That coconut ice, even the memory of coconut ice, sinks deeper into the psyche than any of N’s adult experiences in Africa, as if the only way she can truly experience other places is to imagine herself there, or retreat into her idea of what it should be like. Smith’s own vision triumphs when she instead makes room for the kind of ‘double-faced facts’ which N suspects ‘only children are able to accommodate’. When Tracey says that her absent father is dancing with Michael Jackson, it may not be true, but the lie tells us more than any reality the child can explain. The successive images of Jackson leaning forward at a forty-five degree angle to the floor; the children falling flat on their faces in an attempt to replicate it; discovering that he used wires; hearing him questioned by Oprah on TV about whether he bleached his skin; learning that years earlier the Africans in Ali Baba Goes to Town nailed their shoes to the floor for the same move – these lies create their own language, and the staggering intricacy of Smith’s work makes itself apparent when she lets the reader feel the reverberations for themselves. Hearing about two truck drivers from Huddersfield visiting ‘their girls’ in Banjul was fascinating – N’s reflection that it represents ‘one kind of weakness feeding on another’ less so.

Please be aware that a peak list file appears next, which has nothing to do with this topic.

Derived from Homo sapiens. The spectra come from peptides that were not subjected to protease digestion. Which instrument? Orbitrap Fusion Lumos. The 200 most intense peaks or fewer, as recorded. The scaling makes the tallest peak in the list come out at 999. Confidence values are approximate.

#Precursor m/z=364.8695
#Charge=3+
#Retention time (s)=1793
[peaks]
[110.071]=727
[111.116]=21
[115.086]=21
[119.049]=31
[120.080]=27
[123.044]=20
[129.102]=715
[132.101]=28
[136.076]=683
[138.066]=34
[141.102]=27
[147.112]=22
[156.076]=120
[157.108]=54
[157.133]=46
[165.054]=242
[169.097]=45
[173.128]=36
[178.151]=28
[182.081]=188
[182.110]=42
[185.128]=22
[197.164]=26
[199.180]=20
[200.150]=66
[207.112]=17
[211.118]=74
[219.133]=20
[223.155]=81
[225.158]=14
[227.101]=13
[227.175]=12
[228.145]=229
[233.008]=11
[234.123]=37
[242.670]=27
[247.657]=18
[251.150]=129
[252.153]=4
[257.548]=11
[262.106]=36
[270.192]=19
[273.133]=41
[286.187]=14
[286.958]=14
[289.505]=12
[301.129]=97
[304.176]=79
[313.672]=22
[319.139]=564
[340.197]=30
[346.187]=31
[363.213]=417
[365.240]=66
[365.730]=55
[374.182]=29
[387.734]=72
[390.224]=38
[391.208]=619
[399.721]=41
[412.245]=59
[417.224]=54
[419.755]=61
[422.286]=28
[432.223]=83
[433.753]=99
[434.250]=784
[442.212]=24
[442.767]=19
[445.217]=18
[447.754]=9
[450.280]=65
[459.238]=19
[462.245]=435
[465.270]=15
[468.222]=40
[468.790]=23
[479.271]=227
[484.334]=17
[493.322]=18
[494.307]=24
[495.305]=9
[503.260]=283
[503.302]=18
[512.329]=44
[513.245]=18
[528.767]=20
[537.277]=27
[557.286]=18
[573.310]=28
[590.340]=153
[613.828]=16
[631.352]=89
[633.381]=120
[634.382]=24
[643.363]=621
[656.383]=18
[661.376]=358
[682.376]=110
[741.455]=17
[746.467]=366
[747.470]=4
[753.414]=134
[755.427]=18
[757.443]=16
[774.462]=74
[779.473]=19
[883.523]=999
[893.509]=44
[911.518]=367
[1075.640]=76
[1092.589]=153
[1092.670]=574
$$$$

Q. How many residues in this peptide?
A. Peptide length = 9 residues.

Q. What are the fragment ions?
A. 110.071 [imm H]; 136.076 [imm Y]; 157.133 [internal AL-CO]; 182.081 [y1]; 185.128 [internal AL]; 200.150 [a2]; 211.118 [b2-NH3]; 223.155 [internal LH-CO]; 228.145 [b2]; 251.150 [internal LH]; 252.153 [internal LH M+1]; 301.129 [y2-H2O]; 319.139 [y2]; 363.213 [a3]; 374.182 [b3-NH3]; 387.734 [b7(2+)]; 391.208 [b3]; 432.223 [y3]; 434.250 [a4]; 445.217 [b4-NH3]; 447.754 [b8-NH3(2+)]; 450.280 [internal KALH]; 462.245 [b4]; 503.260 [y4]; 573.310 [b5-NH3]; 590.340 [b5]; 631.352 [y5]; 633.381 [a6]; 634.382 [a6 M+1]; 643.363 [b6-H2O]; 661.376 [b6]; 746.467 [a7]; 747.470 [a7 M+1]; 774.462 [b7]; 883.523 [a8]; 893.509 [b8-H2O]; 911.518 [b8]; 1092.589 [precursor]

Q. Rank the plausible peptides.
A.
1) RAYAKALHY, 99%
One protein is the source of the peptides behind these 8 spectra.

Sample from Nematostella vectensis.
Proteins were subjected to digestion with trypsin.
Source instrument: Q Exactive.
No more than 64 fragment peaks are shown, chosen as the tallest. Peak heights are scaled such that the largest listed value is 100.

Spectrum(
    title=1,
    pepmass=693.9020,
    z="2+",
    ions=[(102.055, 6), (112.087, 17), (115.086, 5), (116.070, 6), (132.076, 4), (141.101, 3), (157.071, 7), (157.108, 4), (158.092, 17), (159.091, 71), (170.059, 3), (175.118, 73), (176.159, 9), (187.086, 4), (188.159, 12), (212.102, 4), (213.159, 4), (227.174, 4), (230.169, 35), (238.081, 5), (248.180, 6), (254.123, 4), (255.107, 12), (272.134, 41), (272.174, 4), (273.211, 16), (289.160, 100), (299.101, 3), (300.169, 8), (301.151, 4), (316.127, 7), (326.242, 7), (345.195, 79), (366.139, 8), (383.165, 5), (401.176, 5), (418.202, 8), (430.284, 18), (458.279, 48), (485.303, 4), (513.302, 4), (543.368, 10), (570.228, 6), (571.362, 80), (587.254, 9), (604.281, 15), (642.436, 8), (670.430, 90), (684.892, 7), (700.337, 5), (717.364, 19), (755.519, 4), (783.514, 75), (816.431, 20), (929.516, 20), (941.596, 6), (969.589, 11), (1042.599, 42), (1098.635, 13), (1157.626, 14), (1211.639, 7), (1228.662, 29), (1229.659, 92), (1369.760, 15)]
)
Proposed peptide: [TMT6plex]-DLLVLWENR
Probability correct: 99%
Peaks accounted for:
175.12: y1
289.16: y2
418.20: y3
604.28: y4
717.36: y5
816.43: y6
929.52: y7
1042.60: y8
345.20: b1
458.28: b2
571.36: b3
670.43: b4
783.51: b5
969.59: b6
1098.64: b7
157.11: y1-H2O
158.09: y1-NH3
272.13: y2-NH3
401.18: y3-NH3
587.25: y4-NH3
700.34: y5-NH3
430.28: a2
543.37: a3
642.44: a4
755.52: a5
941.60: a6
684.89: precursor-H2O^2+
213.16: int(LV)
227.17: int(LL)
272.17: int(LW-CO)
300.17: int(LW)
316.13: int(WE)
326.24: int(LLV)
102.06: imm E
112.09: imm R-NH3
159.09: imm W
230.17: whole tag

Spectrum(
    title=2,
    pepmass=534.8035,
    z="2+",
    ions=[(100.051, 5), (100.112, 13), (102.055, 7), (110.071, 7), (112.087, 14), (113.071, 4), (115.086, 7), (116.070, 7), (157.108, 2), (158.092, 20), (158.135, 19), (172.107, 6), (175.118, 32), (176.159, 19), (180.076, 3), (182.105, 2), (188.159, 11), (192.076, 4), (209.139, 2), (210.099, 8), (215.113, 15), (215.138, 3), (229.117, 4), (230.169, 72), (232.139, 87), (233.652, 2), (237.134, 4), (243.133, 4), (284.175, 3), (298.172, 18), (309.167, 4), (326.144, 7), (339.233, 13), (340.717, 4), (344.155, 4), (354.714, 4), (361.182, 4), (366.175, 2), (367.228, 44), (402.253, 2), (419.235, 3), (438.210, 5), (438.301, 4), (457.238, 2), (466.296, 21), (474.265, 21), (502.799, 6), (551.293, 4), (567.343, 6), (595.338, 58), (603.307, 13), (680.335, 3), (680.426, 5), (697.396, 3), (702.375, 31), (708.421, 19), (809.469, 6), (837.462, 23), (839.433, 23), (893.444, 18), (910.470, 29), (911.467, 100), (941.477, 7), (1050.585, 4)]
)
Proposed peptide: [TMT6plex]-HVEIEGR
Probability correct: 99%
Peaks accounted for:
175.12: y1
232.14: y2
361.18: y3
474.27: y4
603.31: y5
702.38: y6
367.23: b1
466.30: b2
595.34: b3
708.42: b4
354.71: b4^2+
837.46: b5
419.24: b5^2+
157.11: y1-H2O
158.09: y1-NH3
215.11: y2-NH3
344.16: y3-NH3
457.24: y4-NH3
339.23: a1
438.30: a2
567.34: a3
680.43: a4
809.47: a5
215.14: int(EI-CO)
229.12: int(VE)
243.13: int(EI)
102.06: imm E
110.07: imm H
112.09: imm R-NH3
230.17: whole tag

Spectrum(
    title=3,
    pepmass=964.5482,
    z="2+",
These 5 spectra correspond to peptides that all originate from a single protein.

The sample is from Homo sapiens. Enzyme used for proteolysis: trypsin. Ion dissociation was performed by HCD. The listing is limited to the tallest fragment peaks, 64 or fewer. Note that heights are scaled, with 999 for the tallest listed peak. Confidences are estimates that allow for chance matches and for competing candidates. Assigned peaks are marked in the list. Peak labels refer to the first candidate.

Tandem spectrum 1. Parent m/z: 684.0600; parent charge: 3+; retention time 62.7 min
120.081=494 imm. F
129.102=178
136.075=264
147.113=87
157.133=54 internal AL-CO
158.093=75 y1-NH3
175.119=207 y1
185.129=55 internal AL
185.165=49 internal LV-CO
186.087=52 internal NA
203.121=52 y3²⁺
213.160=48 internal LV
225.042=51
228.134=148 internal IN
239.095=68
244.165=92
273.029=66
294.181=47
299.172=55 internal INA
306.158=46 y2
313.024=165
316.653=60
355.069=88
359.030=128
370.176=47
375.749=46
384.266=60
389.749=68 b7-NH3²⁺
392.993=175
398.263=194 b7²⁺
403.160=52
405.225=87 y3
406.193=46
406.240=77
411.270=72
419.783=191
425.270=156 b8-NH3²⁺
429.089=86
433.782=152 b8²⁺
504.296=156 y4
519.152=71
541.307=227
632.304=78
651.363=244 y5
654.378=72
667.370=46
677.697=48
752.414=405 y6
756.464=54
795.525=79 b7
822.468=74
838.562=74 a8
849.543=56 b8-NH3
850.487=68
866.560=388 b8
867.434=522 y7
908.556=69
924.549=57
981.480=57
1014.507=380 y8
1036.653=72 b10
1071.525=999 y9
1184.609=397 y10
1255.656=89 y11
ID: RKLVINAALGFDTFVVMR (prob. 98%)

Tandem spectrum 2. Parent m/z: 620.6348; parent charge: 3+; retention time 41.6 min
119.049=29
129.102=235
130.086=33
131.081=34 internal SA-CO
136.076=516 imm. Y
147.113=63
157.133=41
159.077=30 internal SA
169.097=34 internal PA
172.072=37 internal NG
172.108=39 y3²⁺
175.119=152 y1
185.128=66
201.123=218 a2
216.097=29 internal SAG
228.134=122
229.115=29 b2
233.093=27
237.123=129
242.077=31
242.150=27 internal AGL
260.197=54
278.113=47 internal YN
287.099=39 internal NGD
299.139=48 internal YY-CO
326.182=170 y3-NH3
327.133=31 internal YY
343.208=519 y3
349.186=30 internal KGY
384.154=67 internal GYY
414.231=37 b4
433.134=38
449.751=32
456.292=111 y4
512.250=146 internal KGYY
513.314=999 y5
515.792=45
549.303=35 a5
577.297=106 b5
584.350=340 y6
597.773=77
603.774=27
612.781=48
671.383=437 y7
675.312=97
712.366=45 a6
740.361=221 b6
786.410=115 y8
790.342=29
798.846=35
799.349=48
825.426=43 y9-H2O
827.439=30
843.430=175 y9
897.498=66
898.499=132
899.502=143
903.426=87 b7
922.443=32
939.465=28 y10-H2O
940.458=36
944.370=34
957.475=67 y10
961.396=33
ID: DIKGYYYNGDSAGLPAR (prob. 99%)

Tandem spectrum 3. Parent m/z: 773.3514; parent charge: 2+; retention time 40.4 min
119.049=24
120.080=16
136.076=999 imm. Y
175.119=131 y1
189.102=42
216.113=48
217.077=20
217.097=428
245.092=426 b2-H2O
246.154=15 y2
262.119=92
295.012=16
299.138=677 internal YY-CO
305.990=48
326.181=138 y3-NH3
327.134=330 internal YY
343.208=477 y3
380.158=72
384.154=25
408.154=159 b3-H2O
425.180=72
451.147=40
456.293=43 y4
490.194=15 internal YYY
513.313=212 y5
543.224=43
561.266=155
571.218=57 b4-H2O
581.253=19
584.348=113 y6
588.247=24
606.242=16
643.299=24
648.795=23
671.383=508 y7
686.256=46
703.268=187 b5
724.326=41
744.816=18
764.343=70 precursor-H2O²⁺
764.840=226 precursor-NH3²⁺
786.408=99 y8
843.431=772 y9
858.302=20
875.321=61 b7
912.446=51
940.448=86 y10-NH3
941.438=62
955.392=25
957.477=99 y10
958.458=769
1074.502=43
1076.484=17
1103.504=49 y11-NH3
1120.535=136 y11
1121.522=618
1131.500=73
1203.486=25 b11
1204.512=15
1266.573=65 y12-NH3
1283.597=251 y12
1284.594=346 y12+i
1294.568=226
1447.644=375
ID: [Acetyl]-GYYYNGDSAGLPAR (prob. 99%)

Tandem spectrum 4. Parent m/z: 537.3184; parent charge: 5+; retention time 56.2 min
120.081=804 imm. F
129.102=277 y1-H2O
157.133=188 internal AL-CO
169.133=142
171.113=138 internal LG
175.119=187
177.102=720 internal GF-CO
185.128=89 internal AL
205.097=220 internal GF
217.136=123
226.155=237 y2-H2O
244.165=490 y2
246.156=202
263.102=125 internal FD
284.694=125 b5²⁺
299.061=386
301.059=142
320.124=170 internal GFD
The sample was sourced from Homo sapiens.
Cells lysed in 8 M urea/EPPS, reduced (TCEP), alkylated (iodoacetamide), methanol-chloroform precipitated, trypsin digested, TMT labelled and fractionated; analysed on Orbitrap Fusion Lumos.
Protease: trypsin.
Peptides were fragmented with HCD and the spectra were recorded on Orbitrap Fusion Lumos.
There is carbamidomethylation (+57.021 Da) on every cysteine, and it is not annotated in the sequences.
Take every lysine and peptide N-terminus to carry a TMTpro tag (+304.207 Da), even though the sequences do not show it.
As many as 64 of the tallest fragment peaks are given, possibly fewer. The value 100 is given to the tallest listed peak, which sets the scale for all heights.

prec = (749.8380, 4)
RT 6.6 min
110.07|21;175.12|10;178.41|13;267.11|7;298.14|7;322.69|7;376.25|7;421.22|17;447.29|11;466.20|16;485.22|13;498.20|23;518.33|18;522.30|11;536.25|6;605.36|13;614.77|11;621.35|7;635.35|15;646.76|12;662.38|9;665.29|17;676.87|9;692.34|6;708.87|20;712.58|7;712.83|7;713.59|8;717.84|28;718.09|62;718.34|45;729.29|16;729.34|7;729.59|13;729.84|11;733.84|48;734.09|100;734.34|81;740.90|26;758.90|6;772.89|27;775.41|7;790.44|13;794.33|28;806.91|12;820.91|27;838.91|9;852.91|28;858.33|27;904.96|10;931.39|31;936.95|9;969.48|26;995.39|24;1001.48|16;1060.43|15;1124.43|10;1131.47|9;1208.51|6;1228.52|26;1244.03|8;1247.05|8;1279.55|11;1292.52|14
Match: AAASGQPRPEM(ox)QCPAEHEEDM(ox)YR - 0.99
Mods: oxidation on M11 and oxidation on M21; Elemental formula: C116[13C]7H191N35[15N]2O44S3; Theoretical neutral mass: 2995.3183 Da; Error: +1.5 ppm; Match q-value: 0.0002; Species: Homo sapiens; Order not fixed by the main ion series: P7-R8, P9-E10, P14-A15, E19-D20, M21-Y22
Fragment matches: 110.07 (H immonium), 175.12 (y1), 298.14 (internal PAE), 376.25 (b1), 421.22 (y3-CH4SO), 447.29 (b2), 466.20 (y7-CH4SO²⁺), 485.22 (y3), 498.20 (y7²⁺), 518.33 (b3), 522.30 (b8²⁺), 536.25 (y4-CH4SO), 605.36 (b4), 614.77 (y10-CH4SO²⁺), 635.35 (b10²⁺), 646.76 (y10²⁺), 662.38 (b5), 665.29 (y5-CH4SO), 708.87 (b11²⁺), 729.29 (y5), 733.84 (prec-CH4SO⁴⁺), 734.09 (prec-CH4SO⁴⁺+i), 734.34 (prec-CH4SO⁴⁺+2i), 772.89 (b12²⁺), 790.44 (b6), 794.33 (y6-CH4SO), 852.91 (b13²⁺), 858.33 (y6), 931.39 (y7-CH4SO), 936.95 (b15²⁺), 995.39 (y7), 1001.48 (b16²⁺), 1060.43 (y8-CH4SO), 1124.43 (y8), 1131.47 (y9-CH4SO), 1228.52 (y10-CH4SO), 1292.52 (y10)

Smith is at her most agile when manipulating time: swinging between ‘here’ and ‘there’, between international time zones and personal tempos, through time warped by technology, time traumatised, time slowed and preserved in memory. Part of us remains hung up on the eternal present of the first sentence: ‘If all the Saturdays of 1982 can be thought of as one day, I met Tracey at ten a.m. on that Saturday, walking through the sandy gravel of a churchyard, each holding our mother’s hand.’ Within these pockets of here and now, characters inhabit their present with varying degrees of comfort. Initially, Tracey’s dancing offers escape from a cul-de-sac by allowing her to be alive in the moment – ‘her body could align itself with any time signature’ – but when her abusive father is no longer there, trauma sets in, and she goes ‘into standby mode pausing herself like a video-tape’. She finishes the novel in her childhood bed, watching the same musicals she and N did as children. Beneath all of this, Smith uses time not as a medium through which memory unfolds continually, but as an axis of narrative control. Swing Time models its mapping of time upon VHS tapes, and N says that she and Tracey were ‘the first generation to have, in our own homes, the means to re- and forward-wind reality’. On watching Tracey rewind a tape of Jeni LeGon back to her favourite place, to watch the dance unfold over and over again, N marvels at her friend’s ability to know when to stop and start, her intuition about what to do. To rewind a video tape, you need to know the scenes that surround the one you’re looking for; you need a sense of ‘here’ to get to ‘there’. N’s mother – the novel’s most developed character – is an advocate of this idea, and in an attempt to wean her daughter off her dancing, she tells her: ‘Doesn’t matter if you’ve got flat feet, doesn’t matter because you’re clever and you know where you come from and you know where you’re going.’ But N, despite her efforts, has no roots beyond Hampstead Heath, and is lost in a newly digitised world. Trying to conceal her absence at one of Aimee’s concerts, she has the revelation of being able to reconstruct the scene like a machine, mentally projecting her presence outward: ‘I was everywhere in that room at all moments, viewing the thing from all angles, in a mighty act of collation.’ But this is wishful thinking on two counts. It betrays an authorial longing for third-personal omniscience; N’s lack of development is in part a result of forcing a first-person character to do the temporal work of a third-person text. The first-person narrator can jump between ‘here’ and ‘there’ if she likes, but we expect time to have left its marks. And it’s also how N wants memory to work, a comparably digital way of thinking in which ‘growing up’ just means ‘leaving behind’. N, however, grew up with the analogue, the VHS, physical objects with real persistence, and she’s stained by memories that can’t be wished away. Tracey sends a note with the video she publishes, a girlhood game turned into pornography, and N feels it to be ‘the kind of note you might get from a spiteful seven-year-old girl with a firm sense of justice’. She adds: ‘And of course that – if you can ignore the passage of time – is exactly what it was.’ The emphasis here is on ‘passage’. Time moves on and so do we, but we do not move through it that easily.